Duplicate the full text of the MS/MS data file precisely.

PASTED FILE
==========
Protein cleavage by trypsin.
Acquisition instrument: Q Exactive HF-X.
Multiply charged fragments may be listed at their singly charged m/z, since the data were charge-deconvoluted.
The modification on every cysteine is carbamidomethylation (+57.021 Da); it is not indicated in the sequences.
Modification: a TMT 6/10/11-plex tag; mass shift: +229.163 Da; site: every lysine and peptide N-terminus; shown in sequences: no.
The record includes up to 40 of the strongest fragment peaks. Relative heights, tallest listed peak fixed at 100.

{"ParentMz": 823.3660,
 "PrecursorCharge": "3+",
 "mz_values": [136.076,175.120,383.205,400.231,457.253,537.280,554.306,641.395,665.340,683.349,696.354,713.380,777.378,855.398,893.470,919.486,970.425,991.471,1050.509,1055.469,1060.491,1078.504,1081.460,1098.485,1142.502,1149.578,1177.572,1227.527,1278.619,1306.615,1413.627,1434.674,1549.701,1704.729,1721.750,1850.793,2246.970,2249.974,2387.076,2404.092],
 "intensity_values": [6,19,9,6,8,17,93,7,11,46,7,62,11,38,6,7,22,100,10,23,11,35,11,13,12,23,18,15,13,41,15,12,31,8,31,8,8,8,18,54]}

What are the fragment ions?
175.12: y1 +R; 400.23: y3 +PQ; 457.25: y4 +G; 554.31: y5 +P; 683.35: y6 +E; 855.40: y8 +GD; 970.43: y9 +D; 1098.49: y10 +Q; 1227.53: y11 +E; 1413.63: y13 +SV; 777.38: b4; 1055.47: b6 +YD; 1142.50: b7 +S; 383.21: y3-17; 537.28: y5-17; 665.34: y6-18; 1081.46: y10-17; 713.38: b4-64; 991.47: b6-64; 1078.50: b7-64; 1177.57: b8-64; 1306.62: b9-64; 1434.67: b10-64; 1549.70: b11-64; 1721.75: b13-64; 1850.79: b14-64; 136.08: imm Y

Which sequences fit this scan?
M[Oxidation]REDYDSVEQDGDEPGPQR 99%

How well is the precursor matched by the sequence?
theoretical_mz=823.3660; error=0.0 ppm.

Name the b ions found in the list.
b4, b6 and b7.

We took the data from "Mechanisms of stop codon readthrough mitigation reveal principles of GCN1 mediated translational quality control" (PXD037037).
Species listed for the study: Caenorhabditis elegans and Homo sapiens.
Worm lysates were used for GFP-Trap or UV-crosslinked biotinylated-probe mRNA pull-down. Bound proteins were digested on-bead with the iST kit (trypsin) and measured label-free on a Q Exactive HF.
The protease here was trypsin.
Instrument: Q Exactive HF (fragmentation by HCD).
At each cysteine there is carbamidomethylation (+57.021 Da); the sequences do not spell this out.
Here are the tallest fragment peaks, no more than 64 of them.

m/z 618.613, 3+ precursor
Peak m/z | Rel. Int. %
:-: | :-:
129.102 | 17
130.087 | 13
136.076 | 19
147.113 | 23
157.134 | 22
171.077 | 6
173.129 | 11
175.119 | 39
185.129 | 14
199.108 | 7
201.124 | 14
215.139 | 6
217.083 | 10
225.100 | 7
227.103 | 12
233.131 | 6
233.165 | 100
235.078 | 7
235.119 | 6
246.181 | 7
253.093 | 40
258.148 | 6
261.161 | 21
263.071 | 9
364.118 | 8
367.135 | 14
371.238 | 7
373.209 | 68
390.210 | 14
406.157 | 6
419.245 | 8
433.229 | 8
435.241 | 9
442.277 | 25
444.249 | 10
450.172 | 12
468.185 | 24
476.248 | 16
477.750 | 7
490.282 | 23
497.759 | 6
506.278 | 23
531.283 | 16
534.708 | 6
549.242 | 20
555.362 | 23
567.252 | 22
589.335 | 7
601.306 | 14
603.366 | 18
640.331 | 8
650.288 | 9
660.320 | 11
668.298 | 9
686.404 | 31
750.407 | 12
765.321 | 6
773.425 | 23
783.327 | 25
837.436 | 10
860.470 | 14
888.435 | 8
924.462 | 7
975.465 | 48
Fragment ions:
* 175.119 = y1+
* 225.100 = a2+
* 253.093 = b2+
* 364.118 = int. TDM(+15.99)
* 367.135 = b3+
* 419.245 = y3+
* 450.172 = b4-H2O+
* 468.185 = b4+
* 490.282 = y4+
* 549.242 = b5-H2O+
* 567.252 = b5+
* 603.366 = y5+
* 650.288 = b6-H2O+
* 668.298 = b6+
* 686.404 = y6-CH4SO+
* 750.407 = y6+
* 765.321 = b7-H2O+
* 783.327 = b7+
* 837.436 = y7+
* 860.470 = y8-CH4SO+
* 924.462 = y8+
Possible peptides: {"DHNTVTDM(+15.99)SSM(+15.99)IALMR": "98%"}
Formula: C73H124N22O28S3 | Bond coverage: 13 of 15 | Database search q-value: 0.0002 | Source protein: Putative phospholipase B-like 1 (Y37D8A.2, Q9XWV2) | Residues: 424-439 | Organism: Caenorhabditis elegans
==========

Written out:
Protein cleavage by trypsin.
Acquisition instrument: Q Exactive HF-X.
Multiply charged fragments may be listed at their singly charged m/z, since the data were charge-deconvoluted.
The modification on every cysteine is carbamidomethylation (+57.021 Da); it is not indicated in the sequences.
Modification: a TMT 6/10/11-plex tag; mass shift: +229.163 Da; site: every lysine and peptide N-terminus; shown in sequences: no.
The record includes up to 40 of the strongest fragment peaks. Relative heights, tallest listed peak fixed at 100.

{"ParentMz": 823.3660,
 "PrecursorCharge": "3+",
 "mz_values": [136.076,175.120,383.205,400.231,457.253,537.280,554.306,641.395,665.340,683.349,696.354,713.380,777.378,855.398,893.470,919.486,970.425,991.471,1050.509,1055.469,1060.491,1078.504,1081.460,1098.485,1142.502,1149.578,1177.572,1227.527,1278.619,1306.615,1413.627,1434.674,1549.701,1704.729,1721.750,1850.793,2246.970,2249.974,2387.076,2404.092],
 "intensity_values": [6,19,9,6,8,17,93,7,11,46,7,62,11,38,6,7,22,100,10,23,11,35,11,13,12,23,18,15,13,41,15,12,31,8,31,8,8,8,18,54]}

What are the fragment ions?
175.12: y1 +R; 400.23: y3 +PQ; 457.25: y4 +G; 554.31: y5 +P; 683.35: y6 +E; 855.40: y8 +GD; 970.43: y9 +D; 1098.49: y10 +Q; 1227.53: y11 +E; 1413.63: y13 +SV; 777.38: b4; 1055.47: b6 +YD; 1142.50: b7 +S; 383.21: y3-17; 537.28: y5-17; 665.34: y6-18; 1081.46: y10-17; 713.38: b4-64; 991.47: b6-64; 1078.50: b7-64; 1177.57: b8-64; 1306.62: b9-64; 1434.67: b10-64; 1549.70: b11-64; 1721.75: b13-64; 1850.79: b14-64; 136.08: imm Y

Which sequences fit this scan?
M[Oxidation]REDYDSVEQDGDEPGPQR 99%

How well is the precursor matched by the sequence?
theoretical_mz=823.3660; error=0.0 ppm.

Name the b ions found in the list.
b4, b6 and b7.

We took the data from "Mechanisms of stop codon readthrough mitigation reveal principles of GCN1 mediated translational quality control" (PXD037037).
Species listed for the study: Caenorhabditis elegans and Homo sapiens.
Worm lysates were used for GFP-Trap or UV-crosslinked biotinylated-probe mRNA pull-down. Bound proteins were digested on-bead with the iST kit (trypsin) and measured label-free on a Q Exactive HF.
The protease here was trypsin.
Instrument: Q Exactive HF (fragmentation by HCD).
At each cysteine there is carbamidomethylation (+57.021 Da); the sequences do not spell this out.
Here are the tallest fragment peaks, no more than 64 of them.

m/z 618.613, 3+ precursor
Peak m/z | Rel. Int. %
:-: | :-:
129.102 | 17
130.087 | 13
136.076 | 19
147.113 | 23
157.134 | 22
171.077 | 6
173.129 | 11
175.119 | 39
185.129 | 14
199.108 | 7
201.124 | 14
215.139 | 6
217.083 | 10
225.100 | 7
227.103 | 12
233.131 | 6
233.165 | 100
235.078 | 7
235.119 | 6
246.181 | 7
253.093 | 40
258.148 | 6
261.161 | 21
263.071 | 9
364.118 | 8
367.135 | 14
371.238 | 7
373.209 | 68
390.210 | 14
406.157 | 6
419.245 | 8
433.229 | 8
435.241 | 9
442.277 | 25
444.249 | 10
450.172 | 12
468.185 | 24
476.248 | 16
477.750 | 7
490.282 | 23
497.759 | 6
506.278 | 23
531.283 | 16
534.708 | 6
549.242 | 20
555.362 | 23
567.252 | 22
589.335 | 7
601.306 | 14
603.366 | 18
640.331 | 8
650.288 | 9
660.320 | 11
668.298 | 9
686.404 | 31
750.407 | 12
765.321 | 6
773.425 | 23
783.327 | 25
837.436 | 10
860.470 | 14
888.435 | 8
924.462 | 7
975.465 | 48
Fragment ions:
* 175.119 = y1+
* 225.100 = a2+
* 253.093 = b2+
* 364.118 = int. TDM(+15.99)
* 367.135 = b3+
* 419.245 = y3+
* 450.172 = b4-H2O+
* 468.185 = b4+
* 490.282 = y4+
* 549.242 = b5-H2O+
* 567.252 = b5+
* 603.366 = y5+
* 650.288 = b6-H2O+
* 668.298 = b6+
* 686.404 = y6-CH4SO+
* 750.407 = y6+
* 765.321 = b7-H2O+
* 783.327 = b7+
* 837.436 = y7+
* 860.470 = y8-CH4SO+
* 924.462 = y8+
Possible peptides: {"DHNTVTDM(+15.99)SSM(+15.99)IALMR": "98%"}
Formula: C73H124N22O28S3 | Bond coverage: 13 of 15 | Database search q-value: 0.0002 | Source protein: Putative phospholipase B-like 1 (Y37D8A.2, Q9XWV2) | Residues: 424-439 | Organism: Caenorhabditis elegans